Some schools have strict rules about waste, others, well…. don’t. World Recycling Day is a wonderful opportunity to share with your students a path to becoming expert consumers.
It’s important to emphasize early in the post and in our classrooms in general: Recycling is not the answer to the climate crisis. It is absolutely and 100% the bare minimum that every person should be doing, and every government should be working on to improve the terrible fact that only 9% of plastics are recycled.
Recycling, however, is a fantastic tool to raise awareness in your students in the dangers of plastics (especially single-use-plastics) and take steps to becoming as close to plastic-zero as possible.
Of course, time in class is always limited so we’ve got a few ideas below to help you move forward.
At the end of the day spend 5 minutes checking the different waste in the recycling bins. Keep track of the different materials you use and see if you can reduce waste as a group.
A litter pick doesn’t have to be a huge community organized clean up. You can do it on the way to/from school, you can find a place close to home and spend 5 minutes getting it as clean as you can.
If you’re short on time but looking for a high impact activity. A litter pick is the answer. Taking 10 minutes to clean the world around you and your students will help build a bond between you and nature. It also gives students the chance to see the immediate impact of their actions.
Numbers, Numbers, Numbers
People often fall into a trap of “wishcycling” which is when we take all of our plastics and throw them into the recycling. The biggest problem here is not all plastics can be recycled.
Here is a quick guide you can go over with your students*.
Plastics are divided into 7 different types. These numbers often appear on plastic containers to ensure people know when to recycle and when to send the plastic to landfill.
* Please note that different towns, cities and countries have different recycling facilities so it is always best to check with local authorities
What do your students love? Are they into Pokemon? Do the love fashion? Is there a stuffed toy they love but just don’t have space for, and would rather it go to another home than straight to landfill?
A swap shop is a wonderful way to get students excited about the world of preloved items. Reframing the way students view secondhand materials and encouraging them to actively seek them out will reduce the world’s need to recycle as people will be interchanging things rather than simply sending them to land fill and buying a new one.
An Artist at Work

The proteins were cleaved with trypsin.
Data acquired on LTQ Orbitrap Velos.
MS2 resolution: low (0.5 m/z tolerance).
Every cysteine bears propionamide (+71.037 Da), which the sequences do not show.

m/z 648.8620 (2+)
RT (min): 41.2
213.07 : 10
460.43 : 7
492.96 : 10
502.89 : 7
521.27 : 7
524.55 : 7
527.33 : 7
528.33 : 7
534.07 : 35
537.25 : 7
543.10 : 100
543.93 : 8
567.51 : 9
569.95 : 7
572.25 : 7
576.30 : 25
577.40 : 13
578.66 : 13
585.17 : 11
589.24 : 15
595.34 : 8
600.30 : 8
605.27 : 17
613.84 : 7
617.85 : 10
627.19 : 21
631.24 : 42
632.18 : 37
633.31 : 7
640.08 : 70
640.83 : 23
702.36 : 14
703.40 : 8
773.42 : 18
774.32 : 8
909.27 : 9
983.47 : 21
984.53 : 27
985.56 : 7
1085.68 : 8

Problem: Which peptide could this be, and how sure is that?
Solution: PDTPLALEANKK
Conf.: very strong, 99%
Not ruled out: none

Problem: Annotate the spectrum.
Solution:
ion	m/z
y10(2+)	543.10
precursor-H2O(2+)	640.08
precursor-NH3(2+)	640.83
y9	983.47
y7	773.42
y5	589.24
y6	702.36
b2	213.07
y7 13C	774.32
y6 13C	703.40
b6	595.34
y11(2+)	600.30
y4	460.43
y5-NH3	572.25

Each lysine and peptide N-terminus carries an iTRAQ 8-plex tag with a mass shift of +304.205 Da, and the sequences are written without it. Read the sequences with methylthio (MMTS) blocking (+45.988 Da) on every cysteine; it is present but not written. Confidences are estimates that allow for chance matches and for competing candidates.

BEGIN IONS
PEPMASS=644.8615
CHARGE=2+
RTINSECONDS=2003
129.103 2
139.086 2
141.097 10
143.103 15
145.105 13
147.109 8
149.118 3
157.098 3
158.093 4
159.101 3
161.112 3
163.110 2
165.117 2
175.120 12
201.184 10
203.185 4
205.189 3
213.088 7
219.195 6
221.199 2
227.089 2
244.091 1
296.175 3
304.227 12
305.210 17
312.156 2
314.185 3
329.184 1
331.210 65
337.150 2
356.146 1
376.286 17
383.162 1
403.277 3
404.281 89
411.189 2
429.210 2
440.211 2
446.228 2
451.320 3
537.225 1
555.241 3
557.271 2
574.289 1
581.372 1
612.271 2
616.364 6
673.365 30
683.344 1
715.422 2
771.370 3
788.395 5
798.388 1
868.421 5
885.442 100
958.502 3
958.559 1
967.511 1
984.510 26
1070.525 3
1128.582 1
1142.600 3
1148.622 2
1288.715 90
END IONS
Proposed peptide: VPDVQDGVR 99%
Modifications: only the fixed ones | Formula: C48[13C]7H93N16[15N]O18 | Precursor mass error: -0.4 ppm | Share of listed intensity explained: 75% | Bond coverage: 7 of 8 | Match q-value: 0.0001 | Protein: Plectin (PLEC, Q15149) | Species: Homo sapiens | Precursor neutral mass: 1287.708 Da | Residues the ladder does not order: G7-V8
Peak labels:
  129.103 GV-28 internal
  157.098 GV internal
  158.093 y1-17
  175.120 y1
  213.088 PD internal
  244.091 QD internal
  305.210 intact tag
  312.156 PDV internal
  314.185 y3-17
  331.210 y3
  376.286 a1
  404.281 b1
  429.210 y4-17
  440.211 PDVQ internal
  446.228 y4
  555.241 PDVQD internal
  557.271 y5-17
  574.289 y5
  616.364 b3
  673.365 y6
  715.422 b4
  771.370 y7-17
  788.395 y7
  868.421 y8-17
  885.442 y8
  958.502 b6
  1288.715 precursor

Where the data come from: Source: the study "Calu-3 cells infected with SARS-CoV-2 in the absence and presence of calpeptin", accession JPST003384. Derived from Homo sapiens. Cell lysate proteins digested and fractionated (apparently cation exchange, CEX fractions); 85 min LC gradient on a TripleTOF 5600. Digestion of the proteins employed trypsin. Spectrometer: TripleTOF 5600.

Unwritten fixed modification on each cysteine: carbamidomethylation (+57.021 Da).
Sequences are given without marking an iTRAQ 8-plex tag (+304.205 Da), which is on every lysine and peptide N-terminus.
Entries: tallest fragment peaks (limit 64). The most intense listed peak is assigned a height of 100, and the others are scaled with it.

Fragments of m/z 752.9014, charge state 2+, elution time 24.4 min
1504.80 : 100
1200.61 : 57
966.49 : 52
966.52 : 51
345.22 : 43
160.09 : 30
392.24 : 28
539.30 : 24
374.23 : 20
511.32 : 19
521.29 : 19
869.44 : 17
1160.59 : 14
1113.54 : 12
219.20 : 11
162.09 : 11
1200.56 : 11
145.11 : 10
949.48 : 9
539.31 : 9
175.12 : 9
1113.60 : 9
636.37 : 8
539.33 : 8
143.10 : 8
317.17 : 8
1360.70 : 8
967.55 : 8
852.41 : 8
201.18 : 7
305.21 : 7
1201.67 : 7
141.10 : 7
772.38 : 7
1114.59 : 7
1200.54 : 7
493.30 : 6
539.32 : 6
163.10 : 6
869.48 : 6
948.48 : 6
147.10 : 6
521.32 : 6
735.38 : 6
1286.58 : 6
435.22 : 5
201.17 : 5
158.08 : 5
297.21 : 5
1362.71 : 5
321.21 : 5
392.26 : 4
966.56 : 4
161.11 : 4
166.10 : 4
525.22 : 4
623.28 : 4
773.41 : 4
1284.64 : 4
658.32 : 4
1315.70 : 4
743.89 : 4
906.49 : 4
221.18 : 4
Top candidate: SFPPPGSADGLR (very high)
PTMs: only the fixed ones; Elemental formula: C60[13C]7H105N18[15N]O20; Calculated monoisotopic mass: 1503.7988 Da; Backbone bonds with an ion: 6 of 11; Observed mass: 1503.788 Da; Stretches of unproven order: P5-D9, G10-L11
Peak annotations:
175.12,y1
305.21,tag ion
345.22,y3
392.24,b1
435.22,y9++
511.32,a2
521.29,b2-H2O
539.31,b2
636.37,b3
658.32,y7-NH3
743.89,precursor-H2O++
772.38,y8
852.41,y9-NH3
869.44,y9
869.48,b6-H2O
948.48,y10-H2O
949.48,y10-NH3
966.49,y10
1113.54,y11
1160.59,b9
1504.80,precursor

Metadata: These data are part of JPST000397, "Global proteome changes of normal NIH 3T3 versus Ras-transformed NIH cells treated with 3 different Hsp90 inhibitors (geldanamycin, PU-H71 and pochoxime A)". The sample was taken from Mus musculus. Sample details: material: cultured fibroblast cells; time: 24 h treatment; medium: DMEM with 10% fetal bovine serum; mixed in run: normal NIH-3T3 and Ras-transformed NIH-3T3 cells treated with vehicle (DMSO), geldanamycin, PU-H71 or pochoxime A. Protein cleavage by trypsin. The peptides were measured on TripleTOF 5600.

Obviously stopping the production and not buying SUPs in the first place is the first answer to the plastic problem and the problem of waste in general. The next best thing is to make sure we are as creative as possible and reuse as much.
Speakout B1 3rd Edition has a great lesson about art and creativity.
This is a wonderful place to invite your students to get creative in the classroom and make some art out of upcycled materials.
Arts and Crafts are a wonderful way of transmitting a message and learning “Real English” it’s important to ensure all of our adult learners still have the opportunity to express themselves creatively. Upcycling is for everyone, not just kids.
Speak Out for Sustainability
The beauty of Speak Out for Sustainability is you can come at it from whichever angle you like. Two full units each with 10 individual lessons based on plastics, litter and how we can work towards the “3 R’s of Sustainability” (of course there are many more)The lessons can be used as stand-alone classes or as a full unit. There are interviews with experts and activists, providing students with different viewpoints in terms of the plastic problem and the climate crisis. It also includes official BBC studios materials.
Speak Out for Sustainability also won a judges’ commendation at the ELTon awards for Environmental Sustainability and Climate Action.
Be Plastic Clever
Kids Against Plastic provide materials and guidance for primary and secondary schools to help them become plastic clever schools. This is a wonderful chance to empower students into bringing positive social change in their environment and beyond!
If you’re still stuck for something to inspire your students on Global Recycling Day, you can always check out www.renewableenglish.com of lots of free planet-friendly classes and materials.
Let’s make a pledge this World Recycling Day to reduce our waste and become more environmentally conscious. Whether it’s by committing to a daily litter pick, reducing single-use plastics, or participating in a local recycling program, every step we take brings us closer to a greener mindset and a more sustainable future. So, let’s take action today and encourage others to join us in making a positive impact on the planet. Remember, together we can make a difference!